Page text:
AMES, Iowa — It’s the start of calving season on farms across the state, and no place is busier this time of year than the maternity ward at Iowa State’s Lloyd Veterinary Medical Center.
When the veterinary college at Iowa State University expanded in 2012, a new wing was built to allow expectant cows to give birth.
Equipped with eight stalls, the ward keeps during late winter and early spring.
“It’s kind of like a hotel. People can drop their cows off if they’re going to be gone,” said Dr. Tyler Dohlman, assistant professor at the college. “They just don’t want their valuable animals left at home … and we can watch over them.”
Dohlman works with other veterinarians and students doing ‘round the clock surveillance of the expectant mothers.
Students get first-hand experience watching calves take their first steps.
“A lot of students have never seen a live birth on a cow. We get a lot of students who enjoy this. Additionally, they get to assist and help us deliver calves by assistance,” Dohlman said.
The cows also have access to medical care, should that be needed, in addition to avoiding birthing outdoors.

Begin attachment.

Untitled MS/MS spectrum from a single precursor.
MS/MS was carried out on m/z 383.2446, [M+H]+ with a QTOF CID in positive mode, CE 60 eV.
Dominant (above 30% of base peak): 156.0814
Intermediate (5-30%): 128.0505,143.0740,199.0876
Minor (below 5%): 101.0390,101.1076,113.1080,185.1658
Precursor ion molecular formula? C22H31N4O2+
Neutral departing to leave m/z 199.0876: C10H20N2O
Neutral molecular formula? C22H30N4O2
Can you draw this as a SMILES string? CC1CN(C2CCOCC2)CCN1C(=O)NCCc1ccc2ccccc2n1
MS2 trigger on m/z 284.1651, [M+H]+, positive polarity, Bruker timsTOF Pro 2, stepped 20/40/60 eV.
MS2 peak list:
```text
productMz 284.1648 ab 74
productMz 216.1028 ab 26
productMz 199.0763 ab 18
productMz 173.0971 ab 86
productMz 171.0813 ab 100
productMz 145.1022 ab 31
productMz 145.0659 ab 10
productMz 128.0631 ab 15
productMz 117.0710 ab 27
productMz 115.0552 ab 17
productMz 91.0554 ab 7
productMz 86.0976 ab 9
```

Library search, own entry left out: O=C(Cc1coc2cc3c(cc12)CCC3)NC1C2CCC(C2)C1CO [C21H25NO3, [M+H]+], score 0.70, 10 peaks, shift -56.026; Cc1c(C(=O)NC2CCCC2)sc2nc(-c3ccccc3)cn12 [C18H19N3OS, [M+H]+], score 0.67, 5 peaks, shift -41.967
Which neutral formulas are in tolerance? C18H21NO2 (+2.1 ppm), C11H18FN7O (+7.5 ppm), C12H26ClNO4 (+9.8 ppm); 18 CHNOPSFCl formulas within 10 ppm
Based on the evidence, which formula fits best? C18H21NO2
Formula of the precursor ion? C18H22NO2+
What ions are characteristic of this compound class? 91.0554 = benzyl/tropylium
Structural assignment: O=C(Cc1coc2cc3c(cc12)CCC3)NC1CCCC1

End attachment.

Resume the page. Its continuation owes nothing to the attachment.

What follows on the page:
Inside the stalls, it’s dry and between 65 and 70 degrees.
“A lot of times these calves are being born when it’s not the nicest Iowa weather. This eliminates issues that calves nursing et frost=bitten ears when it is negative degrees out,” Dohlman said.
The new service costs jut $30 per night plus any medicine or vet bills for the animals.
The cost for an overnight stay is $30 plus any medicine or vet bills incurred.
Often cattle producers will book months ahead to get an animal in here.
“A lot of our clientele are club calves here in Iowa, who have fairly valuable animals and cost quite a bit to make them pregnant,” said Dohlman.
People wanting to reserve a space for a cow can call the animal desk at 515-294-1500 to ask about available space.